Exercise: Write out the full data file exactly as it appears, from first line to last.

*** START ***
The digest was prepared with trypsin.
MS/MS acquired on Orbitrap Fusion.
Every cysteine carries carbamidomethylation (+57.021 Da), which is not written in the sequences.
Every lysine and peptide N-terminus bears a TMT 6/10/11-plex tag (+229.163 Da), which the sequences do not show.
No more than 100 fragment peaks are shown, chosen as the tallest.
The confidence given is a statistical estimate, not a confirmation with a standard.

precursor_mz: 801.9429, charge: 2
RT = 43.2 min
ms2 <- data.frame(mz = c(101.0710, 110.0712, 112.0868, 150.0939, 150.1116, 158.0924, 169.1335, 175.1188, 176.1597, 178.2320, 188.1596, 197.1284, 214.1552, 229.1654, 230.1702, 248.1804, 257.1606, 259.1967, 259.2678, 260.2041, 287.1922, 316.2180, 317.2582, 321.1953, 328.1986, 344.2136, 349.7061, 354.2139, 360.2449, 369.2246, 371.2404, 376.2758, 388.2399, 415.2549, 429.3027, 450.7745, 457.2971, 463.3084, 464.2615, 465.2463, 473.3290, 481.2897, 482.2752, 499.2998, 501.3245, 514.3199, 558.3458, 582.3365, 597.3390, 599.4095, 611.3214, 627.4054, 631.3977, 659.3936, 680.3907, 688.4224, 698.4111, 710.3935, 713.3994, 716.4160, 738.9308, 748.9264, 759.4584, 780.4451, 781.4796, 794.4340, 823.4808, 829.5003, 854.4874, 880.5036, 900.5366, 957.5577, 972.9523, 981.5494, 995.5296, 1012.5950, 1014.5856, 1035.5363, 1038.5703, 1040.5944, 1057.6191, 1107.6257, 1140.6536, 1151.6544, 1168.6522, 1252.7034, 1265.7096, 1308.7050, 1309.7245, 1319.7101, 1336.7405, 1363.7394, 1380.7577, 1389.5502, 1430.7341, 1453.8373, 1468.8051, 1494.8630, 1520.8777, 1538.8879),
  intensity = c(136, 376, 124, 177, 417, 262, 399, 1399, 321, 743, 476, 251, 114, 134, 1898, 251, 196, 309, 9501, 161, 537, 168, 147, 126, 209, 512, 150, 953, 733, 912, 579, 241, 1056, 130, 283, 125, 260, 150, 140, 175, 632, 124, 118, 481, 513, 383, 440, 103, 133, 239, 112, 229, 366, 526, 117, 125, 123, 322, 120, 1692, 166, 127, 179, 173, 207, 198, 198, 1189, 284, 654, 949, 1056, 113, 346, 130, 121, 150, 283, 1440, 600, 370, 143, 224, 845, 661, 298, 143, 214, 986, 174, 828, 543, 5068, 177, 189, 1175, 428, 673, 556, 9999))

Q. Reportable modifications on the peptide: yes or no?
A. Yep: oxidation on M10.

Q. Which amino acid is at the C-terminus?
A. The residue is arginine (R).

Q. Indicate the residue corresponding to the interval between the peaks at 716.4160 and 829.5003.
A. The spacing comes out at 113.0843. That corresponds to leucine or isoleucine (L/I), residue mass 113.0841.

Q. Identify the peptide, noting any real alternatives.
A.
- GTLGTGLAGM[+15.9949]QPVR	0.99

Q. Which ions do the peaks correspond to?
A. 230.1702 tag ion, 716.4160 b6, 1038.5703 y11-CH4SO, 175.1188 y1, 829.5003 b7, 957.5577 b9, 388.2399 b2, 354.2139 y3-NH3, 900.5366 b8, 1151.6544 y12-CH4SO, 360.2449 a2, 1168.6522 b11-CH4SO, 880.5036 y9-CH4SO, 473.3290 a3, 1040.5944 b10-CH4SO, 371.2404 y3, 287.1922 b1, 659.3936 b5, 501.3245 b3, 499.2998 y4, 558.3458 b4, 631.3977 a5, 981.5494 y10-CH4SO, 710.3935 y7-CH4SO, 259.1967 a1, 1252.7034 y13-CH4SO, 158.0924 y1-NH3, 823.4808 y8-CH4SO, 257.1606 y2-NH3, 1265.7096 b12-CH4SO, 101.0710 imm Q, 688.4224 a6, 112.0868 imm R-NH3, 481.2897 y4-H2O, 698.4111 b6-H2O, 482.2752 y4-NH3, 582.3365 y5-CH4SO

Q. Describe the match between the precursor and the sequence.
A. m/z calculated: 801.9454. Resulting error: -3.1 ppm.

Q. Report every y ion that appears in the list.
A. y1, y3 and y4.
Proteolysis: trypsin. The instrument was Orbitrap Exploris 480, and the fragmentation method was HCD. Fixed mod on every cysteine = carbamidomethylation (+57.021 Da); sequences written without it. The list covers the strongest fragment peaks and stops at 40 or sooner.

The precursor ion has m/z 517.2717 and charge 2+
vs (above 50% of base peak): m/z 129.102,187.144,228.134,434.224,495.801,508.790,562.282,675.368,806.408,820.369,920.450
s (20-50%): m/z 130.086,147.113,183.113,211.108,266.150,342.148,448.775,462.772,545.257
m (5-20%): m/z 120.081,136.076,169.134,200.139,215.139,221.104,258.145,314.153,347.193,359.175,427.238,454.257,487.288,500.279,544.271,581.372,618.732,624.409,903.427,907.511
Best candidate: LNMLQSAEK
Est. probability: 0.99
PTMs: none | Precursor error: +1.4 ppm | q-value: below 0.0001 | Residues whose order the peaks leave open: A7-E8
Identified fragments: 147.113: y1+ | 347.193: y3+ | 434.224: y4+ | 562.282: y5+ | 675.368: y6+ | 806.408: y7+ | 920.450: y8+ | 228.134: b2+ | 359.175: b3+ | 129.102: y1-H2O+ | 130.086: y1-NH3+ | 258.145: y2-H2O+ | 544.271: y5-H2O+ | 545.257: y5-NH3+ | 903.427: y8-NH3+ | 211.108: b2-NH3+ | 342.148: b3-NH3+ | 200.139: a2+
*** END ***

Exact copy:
The digest was prepared with trypsin.
MS/MS acquired on Orbitrap Fusion.
Every cysteine carries carbamidomethylation (+57.021 Da), which is not written in the sequences.
Every lysine and peptide N-terminus bears a TMT 6/10/11-plex tag (+229.163 Da), which the sequences do not show.
No more than 100 fragment peaks are shown, chosen as the tallest.
The confidence given is a statistical estimate, not a confirmation with a standard.

precursor_mz: 801.9429, charge: 2
RT = 43.2 min
ms2 <- data.frame(mz = c(101.0710, 110.0712, 112.0868, 150.0939, 150.1116, 158.0924, 169.1335, 175.1188, 176.1597, 178.2320, 188.1596, 197.1284, 214.1552, 229.1654, 230.1702, 248.1804, 257.1606, 259.1967, 259.2678, 260.2041, 287.1922, 316.2180, 317.2582, 321.1953, 328.1986, 344.2136, 349.7061, 354.2139, 360.2449, 369.2246, 371.2404, 376.2758, 388.2399, 415.2549, 429.3027, 450.7745, 457.2971, 463.3084, 464.2615, 465.2463, 473.3290, 481.2897, 482.2752, 499.2998, 501.3245, 514.3199, 558.3458, 582.3365, 597.3390, 599.4095, 611.3214, 627.4054, 631.3977, 659.3936, 680.3907, 688.4224, 698.4111, 710.3935, 713.3994, 716.4160, 738.9308, 748.9264, 759.4584, 780.4451, 781.4796, 794.4340, 823.4808, 829.5003, 854.4874, 880.5036, 900.5366, 957.5577, 972.9523, 981.5494, 995.5296, 1012.5950, 1014.5856, 1035.5363, 1038.5703, 1040.5944, 1057.6191, 1107.6257, 1140.6536, 1151.6544, 1168.6522, 1252.7034, 1265.7096, 1308.7050, 1309.7245, 1319.7101, 1336.7405, 1363.7394, 1380.7577, 1389.5502, 1430.7341, 1453.8373, 1468.8051, 1494.8630, 1520.8777, 1538.8879),
  intensity = c(136, 376, 124, 177, 417, 262, 399, 1399, 321, 743, 476, 251, 114, 134, 1898, 251, 196, 309, 9501, 161, 537, 168, 147, 126, 209, 512, 150, 953, 733, 912, 579, 241, 1056, 130, 283, 125, 260, 150, 140, 175, 632, 124, 118, 481, 513, 383, 440, 103, 133, 239, 112, 229, 366, 526, 117, 125, 123, 322, 120, 1692, 166, 127, 179, 173, 207, 198, 198, 1189, 284, 654, 949, 1056, 113, 346, 130, 121, 150, 283, 1440, 600, 370, 143, 224, 845, 661, 298, 143, 214, 986, 174, 828, 543, 5068, 177, 189, 1175, 428, 673, 556, 9999))

Q. Reportable modifications on the peptide: yes or no?
A. Yep: oxidation on M10.

Q. Which amino acid is at the C-terminus?
A. The residue is arginine (R).

Q. Indicate the residue corresponding to the interval between the peaks at 716.4160 and 829.5003.
A. The spacing comes out at 113.0843. That corresponds to leucine or isoleucine (L/I), residue mass 113.0841.

Q. Identify the peptide, noting any real alternatives.
A.
- GTLGTGLAGM[+15.9949]QPVR	0.99

Q. Which ions do the peaks correspond to?
A. 230.1702 tag ion, 716.4160 b6, 1038.5703 y11-CH4SO, 175.1188 y1, 829.5003 b7, 957.5577 b9, 388.2399 b2, 354.2139 y3-NH3, 900.5366 b8, 1151.6544 y12-CH4SO, 360.2449 a2, 1168.6522 b11-CH4SO, 880.5036 y9-CH4SO, 473.3290 a3, 1040.5944 b10-CH4SO, 371.2404 y3, 287.1922 b1, 659.3936 b5, 501.3245 b3, 499.2998 y4, 558.3458 b4, 631.3977 a5, 981.5494 y10-CH4SO, 710.3935 y7-CH4SO, 259.1967 a1, 1252.7034 y13-CH4SO, 158.0924 y1-NH3, 823.4808 y8-CH4SO, 257.1606 y2-NH3, 1265.7096 b12-CH4SO, 101.0710 imm Q, 688.4224 a6, 112.0868 imm R-NH3, 481.2897 y4-H2O, 698.4111 b6-H2O, 482.2752 y4-NH3, 582.3365 y5-CH4SO

Q. Describe the match between the precursor and the sequence.
A. m/z calculated: 801.9454. Resulting error: -3.1 ppm.

Q. Report every y ion that appears in the list.
A. y1, y3 and y4.
Proteolysis: trypsin. The instrument was Orbitrap Exploris 480, and the fragmentation method was HCD. Fixed mod on every cysteine = carbamidomethylation (+57.021 Da); sequences written without it. The list covers the strongest fragment peaks and stops at 40 or sooner.

The precursor ion has m/z 517.2717 and charge 2+
vs (above 50% of base peak): m/z 129.102,187.144,228.134,434.224,495.801,508.790,562.282,675.368,806.408,820.369,920.450
s (20-50%): m/z 130.086,147.113,183.113,211.108,266.150,342.148,448.775,462.772,545.257
m (5-20%): m/z 120.081,136.076,169.134,200.139,215.139,221.104,258.145,314.153,347.193,359.175,427.238,454.257,487.288,500.279,544.271,581.372,618.732,624.409,903.427,907.511
Best candidate: LNMLQSAEK
Est. probability: 0.99
PTMs: none | Precursor error: +1.4 ppm | q-value: below 0.0001 | Residues whose order the peaks leave open: A7-E8
Identified fragments: 147.113: y1+ | 347.193: y3+ | 434.224: y4+ | 562.282: y5+ | 675.368: y6+ | 806.408: y7+ | 920.450: y8+ | 228.134: b2+ | 359.175: b3+ | 129.102: y1-H2O+ | 130.086: y1-NH3+ | 258.145: y2-H2O+ | 544.271: y5-H2O+ | 545.257: y5-NH3+ | 903.427: y8-NH3+ | 211.108: b2-NH3+ | 342.148: b3-NH3+ | 200.139: a2+